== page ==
On July 24, UN officials stated that the Egyptian military had destroyed approximately 80 percent of smuggling tunnels connecting the Gaza Strip to Egyptian territory. Following the ousting of President Mohammed Morsi on July 3, the Egyptian military set out to destroy hundreds of these tunnels as part of a broader effort to restore order in the Sinai Peninsula. With its main artery to the outside world effectively cut along with its ideological allies in Egypt ousted, Hamas has few favorable options to prevent its demise.
Tunnel closures have begun to impact daily life in Gaza, sparking rampant fuel and electricity shortages. Shortages of concrete have resulted in the firing of approximately 20,000 construction workers, while 90 percent of Qatari and Turkish-funded projects in Gaza have reportedly been suspended due to lack of supplies. In addition, three fishing zones in Egyptian territory have since been closed to Palestinian fishermen. The official border crossing at Rafah, meanwhile, has remained mostly closed since July 3.
Hamas has reached its most isolated point since it forcefully took control of Gaza in 2007, after enjoying years of popularity following the Arab Spring. After Mohammed Morsi’s election in 2012, Hamas shifted alliances toward the regional Muslim Brotherhood movement, improving relations with Qatar, Turkey, the Syrian opposition, and other Sunni-Islamist entities. This policy shift came at the expense of long-standing ties with Iran and the Assad regime, resulting in a reduction in financial and military assistance.
Now, the ousting of the Muslim Brotherhood-backed Morsi government has cooled Hamas’ relations with Egypt, including the general population and the new military-backed government. To make matters worse, Qatar’s newly-appointed monarch Sheikh Tammim is reportedly weighing a reduction of foreign aid to regional Muslim Brotherhood movements, including Hamas.
Inside Gaza, a local Tamarod (Rebel) movement has emerged, based on the grassroots campaign that ousted Morsi in Egypt. Since July 3, Hamas has cracked down on numerous demonstrations, while shuttering the Gaza branches of the Maan and al-Arabiya news outlets, which were unrelenting in their critical coverage of the group. On July 15, Hamas police dispersed protests in Gaza condemning an Israeli plan to relocate ethnic Bedouin residents. Those protests weren’t related to internal criticism, but Hamas’ hard line against any political gatherings highlights its concerns that local activists may become emboldened to organize mass anti regime protests in the future.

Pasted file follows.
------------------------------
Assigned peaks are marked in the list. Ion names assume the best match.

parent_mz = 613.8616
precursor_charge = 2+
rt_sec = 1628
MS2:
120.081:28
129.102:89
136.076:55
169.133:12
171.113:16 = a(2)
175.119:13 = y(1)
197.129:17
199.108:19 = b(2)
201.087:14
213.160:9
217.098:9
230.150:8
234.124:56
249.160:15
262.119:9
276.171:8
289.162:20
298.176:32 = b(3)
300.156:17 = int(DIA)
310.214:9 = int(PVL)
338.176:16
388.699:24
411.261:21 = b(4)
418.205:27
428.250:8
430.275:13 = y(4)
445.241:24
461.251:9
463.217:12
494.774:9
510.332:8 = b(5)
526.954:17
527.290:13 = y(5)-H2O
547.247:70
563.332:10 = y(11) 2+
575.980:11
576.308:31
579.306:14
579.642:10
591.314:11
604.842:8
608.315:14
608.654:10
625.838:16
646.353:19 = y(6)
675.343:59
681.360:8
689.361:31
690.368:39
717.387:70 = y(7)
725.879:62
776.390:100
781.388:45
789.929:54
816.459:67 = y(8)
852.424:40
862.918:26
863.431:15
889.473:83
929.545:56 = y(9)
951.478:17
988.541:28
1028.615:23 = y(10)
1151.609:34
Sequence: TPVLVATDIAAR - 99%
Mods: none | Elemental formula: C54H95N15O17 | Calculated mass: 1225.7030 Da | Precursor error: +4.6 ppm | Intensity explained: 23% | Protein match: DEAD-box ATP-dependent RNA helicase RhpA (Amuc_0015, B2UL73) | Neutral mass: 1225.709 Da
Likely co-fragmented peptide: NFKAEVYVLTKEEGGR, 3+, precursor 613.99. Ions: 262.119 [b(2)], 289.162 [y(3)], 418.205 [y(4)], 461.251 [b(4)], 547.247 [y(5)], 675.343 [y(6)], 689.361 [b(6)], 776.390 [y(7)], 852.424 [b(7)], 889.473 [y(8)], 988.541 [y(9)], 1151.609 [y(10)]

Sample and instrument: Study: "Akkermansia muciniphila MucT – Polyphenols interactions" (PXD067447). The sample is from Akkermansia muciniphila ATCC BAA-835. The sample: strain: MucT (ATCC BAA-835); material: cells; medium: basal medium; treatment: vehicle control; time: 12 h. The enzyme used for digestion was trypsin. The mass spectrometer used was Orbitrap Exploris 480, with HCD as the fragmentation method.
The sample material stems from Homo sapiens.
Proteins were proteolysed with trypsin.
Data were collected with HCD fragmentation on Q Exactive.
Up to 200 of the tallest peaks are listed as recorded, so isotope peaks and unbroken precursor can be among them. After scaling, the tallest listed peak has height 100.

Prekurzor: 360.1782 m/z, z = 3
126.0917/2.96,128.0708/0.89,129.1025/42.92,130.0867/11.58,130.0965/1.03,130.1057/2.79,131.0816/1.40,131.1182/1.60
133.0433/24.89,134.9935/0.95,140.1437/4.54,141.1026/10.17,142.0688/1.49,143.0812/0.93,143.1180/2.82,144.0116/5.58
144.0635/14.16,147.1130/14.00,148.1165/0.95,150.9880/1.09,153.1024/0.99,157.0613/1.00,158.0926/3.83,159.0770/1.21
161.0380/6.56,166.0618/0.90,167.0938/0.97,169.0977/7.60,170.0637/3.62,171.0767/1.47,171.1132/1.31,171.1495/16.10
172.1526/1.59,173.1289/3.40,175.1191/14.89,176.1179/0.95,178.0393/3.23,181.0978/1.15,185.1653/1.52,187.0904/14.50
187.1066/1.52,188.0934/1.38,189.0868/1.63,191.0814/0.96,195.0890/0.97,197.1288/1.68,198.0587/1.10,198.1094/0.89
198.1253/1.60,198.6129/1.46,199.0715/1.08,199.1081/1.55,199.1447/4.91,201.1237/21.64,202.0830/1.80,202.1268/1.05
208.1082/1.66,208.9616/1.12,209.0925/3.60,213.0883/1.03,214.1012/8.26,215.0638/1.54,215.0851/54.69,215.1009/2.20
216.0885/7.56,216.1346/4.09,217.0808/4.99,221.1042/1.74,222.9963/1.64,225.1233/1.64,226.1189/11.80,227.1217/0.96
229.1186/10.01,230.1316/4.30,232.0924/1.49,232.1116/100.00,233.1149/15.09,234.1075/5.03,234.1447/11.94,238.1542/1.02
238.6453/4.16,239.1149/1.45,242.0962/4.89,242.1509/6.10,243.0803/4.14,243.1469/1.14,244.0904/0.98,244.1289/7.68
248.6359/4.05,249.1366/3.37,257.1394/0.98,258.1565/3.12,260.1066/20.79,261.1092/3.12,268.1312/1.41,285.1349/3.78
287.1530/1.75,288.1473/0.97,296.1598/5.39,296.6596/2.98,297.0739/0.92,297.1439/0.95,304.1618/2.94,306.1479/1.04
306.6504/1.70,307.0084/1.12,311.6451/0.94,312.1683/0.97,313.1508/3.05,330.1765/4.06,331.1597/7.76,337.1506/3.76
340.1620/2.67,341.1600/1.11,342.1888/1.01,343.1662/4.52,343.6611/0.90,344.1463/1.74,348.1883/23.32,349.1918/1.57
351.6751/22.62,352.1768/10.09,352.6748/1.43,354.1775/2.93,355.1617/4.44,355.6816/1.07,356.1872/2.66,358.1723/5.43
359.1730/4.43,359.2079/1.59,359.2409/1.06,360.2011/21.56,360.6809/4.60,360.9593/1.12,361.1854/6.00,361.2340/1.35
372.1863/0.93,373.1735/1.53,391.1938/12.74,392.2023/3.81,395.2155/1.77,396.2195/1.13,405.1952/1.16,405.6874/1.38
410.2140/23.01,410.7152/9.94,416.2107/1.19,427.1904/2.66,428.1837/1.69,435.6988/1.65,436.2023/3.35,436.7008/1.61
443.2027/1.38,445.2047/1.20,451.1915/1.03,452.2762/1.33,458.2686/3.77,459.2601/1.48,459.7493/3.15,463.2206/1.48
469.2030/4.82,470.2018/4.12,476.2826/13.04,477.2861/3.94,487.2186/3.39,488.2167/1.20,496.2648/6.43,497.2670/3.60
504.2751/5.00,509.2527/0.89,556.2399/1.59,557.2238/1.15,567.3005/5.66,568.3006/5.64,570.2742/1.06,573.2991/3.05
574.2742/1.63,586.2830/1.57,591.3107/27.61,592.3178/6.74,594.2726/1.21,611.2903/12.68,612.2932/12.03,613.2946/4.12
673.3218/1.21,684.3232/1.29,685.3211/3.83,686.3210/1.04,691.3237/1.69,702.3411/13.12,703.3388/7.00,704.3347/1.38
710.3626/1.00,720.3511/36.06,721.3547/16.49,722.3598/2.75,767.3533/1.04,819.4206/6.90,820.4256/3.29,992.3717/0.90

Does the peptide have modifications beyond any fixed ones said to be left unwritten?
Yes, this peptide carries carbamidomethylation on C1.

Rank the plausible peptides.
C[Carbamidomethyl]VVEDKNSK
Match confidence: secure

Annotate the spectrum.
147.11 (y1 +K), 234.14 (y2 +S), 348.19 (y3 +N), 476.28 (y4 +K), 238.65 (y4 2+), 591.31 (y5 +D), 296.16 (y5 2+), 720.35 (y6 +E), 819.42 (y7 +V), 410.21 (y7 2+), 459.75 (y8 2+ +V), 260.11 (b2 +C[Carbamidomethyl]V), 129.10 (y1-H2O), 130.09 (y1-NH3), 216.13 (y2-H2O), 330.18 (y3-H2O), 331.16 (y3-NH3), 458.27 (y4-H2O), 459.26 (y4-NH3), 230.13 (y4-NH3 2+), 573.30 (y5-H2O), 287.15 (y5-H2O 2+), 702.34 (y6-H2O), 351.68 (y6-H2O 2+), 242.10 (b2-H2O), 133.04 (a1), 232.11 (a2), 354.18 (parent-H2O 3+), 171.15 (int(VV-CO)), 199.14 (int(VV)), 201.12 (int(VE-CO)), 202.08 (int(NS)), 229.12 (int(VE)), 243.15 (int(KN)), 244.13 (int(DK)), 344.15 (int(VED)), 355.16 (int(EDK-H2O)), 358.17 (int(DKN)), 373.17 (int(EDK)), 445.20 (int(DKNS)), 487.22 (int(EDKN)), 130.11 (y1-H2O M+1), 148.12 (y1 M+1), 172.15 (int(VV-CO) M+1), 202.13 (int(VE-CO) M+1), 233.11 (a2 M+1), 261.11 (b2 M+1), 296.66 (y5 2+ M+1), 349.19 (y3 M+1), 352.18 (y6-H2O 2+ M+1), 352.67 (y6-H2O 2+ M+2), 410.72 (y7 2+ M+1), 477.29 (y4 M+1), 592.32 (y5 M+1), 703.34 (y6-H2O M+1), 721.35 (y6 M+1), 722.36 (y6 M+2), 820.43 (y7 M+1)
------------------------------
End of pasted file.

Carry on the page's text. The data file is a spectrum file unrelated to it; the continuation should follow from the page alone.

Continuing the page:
Hamas is now arguably faced with the most challenging undertaking in its history. A failure to replenish sources of foreign aid will result in an unprecedented economic downturn in the Gaza Strip and threaten Hamas’ overall ability to maintain its rule.
To salvage this situation, Hamas’ leaders have three possible options, and none of them are very appealing.
Restore ties with Iran.
In June 2013, the Hamas leadership prevented Mahmoud Zahar, an influential former politburo member from exiting Gaza and traveling to Iran to restore ties, even though Zahar’s sentiment was shared by many high-level Hamas military wing commanders. Even in their current crisis, Hamas remains divided over reaching out to Iran. Its current politburo believes that a warming of relations with the Islamic Republic would weaken its popularity in the Sunni-Arab world, especially in the shadow of Iran’s staunch support for the Assad regime’s campaign against the Sunni opposition.
Reconcile with Fatah and rejoin the Palestinian Authority.
Additional internal leadership divides are likely to prevent Hamas from reaching a long-sought after reconciliation agreement with the Fatah party and its reincorporation in the Palestinian Authority. Following a resumption of peace negotiations between the Fatah-dominated Palestinian Authority and Israel, Hamas members have lashed out at President Mahmoud Abbas. The Fatah party, meanwhile, has been accused of exploiting anti-Islamist sentiment in the region to incite criticism against Hamas in the Gaza Strip.
The option of instigating an escalation with Israel remains unlikely under current conditions, but will become increasingly plausible in conjunction with Hamas’ isolation. As witnessed in the past, Hamas has used escalations with Israel to draw international attention toward Gaza’s humanitarian crisis and ease Israel’s blockade. After an eight-day conflict with Israel in November 2012, Hamas succeeded in expanding its fishing and agricultural zones, in addition to lifting other limitations as part of a subsequent ceasefire agreement. The downside, of course, is that another conflict with Israel will have destructive consequences on the people of Gaza, further fueling the flames of discontent.
Given the unfavorable alternatives, Hamas has little choice but to ride out the current political storm in Egypt in the hopes that the Brotherhood remains a prominent force in Egyptian politics. Such influence will serve to pressure any future Egyptian government to take a conciliatory approach to Hamas’ rule in Gaza.
If Egypt’s Muslim Brotherhood is permitted to participate in future parliamentary elections and fares well, the movement’s regional standing may rebound, along with foreign aid from nations like Qatar. If the Brotherhood is outlawed in Egypt and banned from the political process, Qatar and other backers may further withdraw their support, with similar implications for Hamas.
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